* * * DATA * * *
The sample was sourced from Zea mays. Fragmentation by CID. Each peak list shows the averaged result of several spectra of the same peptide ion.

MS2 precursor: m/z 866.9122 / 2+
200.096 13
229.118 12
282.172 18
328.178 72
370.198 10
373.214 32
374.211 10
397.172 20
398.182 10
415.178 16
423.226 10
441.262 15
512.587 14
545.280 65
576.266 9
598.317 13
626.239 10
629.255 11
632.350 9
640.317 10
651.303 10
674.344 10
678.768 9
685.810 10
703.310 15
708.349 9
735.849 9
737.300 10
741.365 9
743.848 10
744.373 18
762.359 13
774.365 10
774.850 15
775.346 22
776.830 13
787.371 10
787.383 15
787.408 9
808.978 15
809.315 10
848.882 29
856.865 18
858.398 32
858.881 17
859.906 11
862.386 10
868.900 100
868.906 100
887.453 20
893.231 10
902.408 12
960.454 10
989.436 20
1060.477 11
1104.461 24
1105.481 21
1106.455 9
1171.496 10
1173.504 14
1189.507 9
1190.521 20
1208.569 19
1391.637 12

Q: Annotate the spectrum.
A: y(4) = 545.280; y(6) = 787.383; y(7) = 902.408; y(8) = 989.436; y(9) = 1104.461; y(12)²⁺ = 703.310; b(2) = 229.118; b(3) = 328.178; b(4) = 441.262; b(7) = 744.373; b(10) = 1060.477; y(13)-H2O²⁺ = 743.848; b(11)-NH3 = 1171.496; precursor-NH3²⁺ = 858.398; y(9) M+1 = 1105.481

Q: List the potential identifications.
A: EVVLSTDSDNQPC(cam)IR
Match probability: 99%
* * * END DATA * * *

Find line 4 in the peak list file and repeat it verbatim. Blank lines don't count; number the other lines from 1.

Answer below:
229.118 12